Go to Ultimatecarpage.com

Go Back   Ultimatecarpage.com forums > Automotive forums > Technical forums


Reply
 
Thread Tools Display Modes
  #31  
Old 02-27-2008, 03:40 PM
hightower99's Avatar
hightower99 hightower99 is offline
Enthusiast
 
Join Date: Dec 2005
Posts: 1,200
Quote:
Originally Posted by revetec View Post
Sorry to burst your bubble, but there is a patent on this design already. I sighted it when I applied for my patent.

Cheers
I figured about as much (another reason why I didn't give it a serious go).

Anyways out of curiousity, what exactly did you sight when you applied for patent?

Is it the rimmed duallobe? (sounds abit dirty doesn't it... Kinda like Wankel )
__________________
Power, whether measured as HP, PS, or KW is what accelerates cars and gets it up to top speed. Power also determines how far you take a wall when you hit it
Engine torque is an illusion.
Reply With Quote
  #32  
Old 02-27-2008, 03:43 PM
Kozy Kozy is offline
Novice
 
Join Date: Feb 2008
Posts: 75
UK
Rimmed duallobe... lol! I like it, might get one for the missus...
Reply With Quote
  #33  
Old 02-27-2008, 03:52 PM
revetec's Avatar
revetec revetec is offline
Member
 
Join Date: Nov 2005
Posts: 581
Gold Coast, Australia
Some diesels are around the square (bore to stroke) and have little problem.
BMW are using in their new diesels (84mm bore and 90mm stroke) which isn't that under square.
High compression ratio really becomes a problem on really short stroke engines, due to the need to get the piston out of the way to allow the valves to open.
F1 have around 11:1 with a 40mm stroke. I know by my designing that this is about the maximum limit. Below 40mm you cannot get the piston to valve clearance, and if you go over 11:1 you are limited by valve angle, ie. above 11:1 with a 40mm stroke, the valves have to start going to a verticle movement and the flow of the ports and chamber shape suffers.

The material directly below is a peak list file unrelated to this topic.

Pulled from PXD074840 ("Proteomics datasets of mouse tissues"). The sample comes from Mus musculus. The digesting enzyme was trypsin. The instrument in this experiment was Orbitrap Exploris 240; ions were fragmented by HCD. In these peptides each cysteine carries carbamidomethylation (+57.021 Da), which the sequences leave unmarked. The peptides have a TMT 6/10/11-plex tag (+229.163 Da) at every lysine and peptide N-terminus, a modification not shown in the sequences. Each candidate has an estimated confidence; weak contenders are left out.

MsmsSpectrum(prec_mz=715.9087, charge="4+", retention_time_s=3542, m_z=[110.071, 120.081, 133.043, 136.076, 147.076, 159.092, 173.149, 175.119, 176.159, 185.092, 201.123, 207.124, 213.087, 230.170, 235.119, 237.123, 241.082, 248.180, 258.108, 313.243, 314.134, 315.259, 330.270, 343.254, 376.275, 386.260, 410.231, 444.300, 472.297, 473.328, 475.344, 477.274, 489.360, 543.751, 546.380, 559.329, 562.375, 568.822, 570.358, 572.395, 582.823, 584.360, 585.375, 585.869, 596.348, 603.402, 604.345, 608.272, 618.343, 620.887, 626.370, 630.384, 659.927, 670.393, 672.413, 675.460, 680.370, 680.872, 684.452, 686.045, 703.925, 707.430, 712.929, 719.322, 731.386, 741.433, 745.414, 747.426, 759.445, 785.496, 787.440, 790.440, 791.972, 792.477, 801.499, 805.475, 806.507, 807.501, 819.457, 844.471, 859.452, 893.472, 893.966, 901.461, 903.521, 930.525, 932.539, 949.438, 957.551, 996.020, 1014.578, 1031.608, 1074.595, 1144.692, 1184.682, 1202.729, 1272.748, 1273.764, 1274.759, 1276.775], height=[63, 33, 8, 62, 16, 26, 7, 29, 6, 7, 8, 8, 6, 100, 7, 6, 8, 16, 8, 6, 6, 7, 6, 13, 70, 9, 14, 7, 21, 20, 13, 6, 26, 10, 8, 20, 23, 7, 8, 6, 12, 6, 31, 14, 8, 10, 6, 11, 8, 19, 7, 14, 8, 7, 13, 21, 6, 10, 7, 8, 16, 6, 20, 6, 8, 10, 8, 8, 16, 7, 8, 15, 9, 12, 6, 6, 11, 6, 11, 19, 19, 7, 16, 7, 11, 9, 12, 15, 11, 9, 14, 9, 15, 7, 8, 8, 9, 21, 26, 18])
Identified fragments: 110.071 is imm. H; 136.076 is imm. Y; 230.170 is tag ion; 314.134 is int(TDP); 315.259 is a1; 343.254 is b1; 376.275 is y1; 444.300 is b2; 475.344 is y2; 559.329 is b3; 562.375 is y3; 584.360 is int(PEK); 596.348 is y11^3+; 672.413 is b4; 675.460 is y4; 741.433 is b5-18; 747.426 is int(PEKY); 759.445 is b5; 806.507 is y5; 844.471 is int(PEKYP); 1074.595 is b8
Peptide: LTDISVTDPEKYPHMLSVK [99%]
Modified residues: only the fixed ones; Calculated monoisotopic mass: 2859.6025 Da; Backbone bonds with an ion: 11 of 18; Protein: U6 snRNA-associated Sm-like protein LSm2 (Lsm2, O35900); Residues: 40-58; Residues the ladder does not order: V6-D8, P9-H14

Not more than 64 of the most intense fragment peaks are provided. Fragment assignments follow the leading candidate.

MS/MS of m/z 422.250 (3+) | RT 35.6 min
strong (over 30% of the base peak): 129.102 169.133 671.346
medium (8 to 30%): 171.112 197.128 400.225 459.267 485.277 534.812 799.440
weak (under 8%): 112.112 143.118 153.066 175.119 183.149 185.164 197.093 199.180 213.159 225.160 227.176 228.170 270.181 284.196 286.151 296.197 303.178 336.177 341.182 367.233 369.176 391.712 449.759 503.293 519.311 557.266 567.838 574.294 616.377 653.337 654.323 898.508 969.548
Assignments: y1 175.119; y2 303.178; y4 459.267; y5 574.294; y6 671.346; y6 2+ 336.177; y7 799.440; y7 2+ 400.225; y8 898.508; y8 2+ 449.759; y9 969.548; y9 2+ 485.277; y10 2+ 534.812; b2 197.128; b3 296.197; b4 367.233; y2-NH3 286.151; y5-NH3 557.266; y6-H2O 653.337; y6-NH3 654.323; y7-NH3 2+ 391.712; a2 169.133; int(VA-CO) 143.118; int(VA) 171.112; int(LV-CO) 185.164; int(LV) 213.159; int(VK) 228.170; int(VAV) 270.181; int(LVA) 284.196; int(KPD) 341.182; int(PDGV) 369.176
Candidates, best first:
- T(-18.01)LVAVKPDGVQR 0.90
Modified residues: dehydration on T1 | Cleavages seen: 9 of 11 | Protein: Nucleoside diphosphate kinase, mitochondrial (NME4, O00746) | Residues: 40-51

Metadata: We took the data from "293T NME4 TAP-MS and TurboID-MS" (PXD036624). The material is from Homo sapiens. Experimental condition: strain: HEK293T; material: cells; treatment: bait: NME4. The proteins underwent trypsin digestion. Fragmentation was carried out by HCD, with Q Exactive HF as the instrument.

I know that most diesels have almost verticle valves and mostly have a chamber for the injector to operate properly. So in a larger bore engine the piston to head clearance is an issue, which limits compression ratio. At this point reducing the bore while maintaining the same piston to head clearance raises the compression ratio. The sacrifice is the shape and angle of the port, although turbos make it less of an issue.

Last edited by revetec; 02-27-2008 at 04:06 PM.
Reply With Quote
  #34  
Old 02-27-2008, 03:56 PM
revetec's Avatar
revetec revetec is offline
Member
 
Join Date: Nov 2005
Posts: 581
Gold Coast, Australia
I sighted a dual lobe cam in a figure 8 type shape with a rim on the side to retain it. The patent also had a variations of a 90deg X with 4 pistons held together with cables from one piston to another at 90degrees and a dual counter rotating twin lobed variant. I will try and locate the patent number for you.

BTW. there are over 300 patents on cam engines which I sighted prior to my application, two of them now are ours.
Reply With Quote
  #35  
Old 02-27-2008, 04:02 PM
hightower99's Avatar
hightower99 hightower99 is offline
Enthusiast
 
Join Date: Dec 2005
Posts: 1,200
Quote:
Originally Posted by revetec View Post
Some diesels are around the square (bore to stroke) and have little problem.
BMW are using in their new diesels (84mm bore and 90mm stroke) which isn't that under square.
I never said that diesel engines have to be or are all severly under square. I said that it is easier to achieve the high compression ratios (over 20:1) that they need if they maintain a relatively undersquare design.


Quote:
Originally Posted by revetec
High compression ratio really becomes a problem on really short stroke engines, due to the need to get the piston out of the way to allow the valves to open.
F1 have around 11:1 with a 40mm stroke. I know by my designing that this is about the maximum limit. Below 40mm you cannot get the piston to valve clearance, and if you go over 11:1 you are limited by valve angle, ie. above 11:1 with a 40mm stroke, the valves have to start going to a verticle movement and the flow of the ports and chamber shape suffers.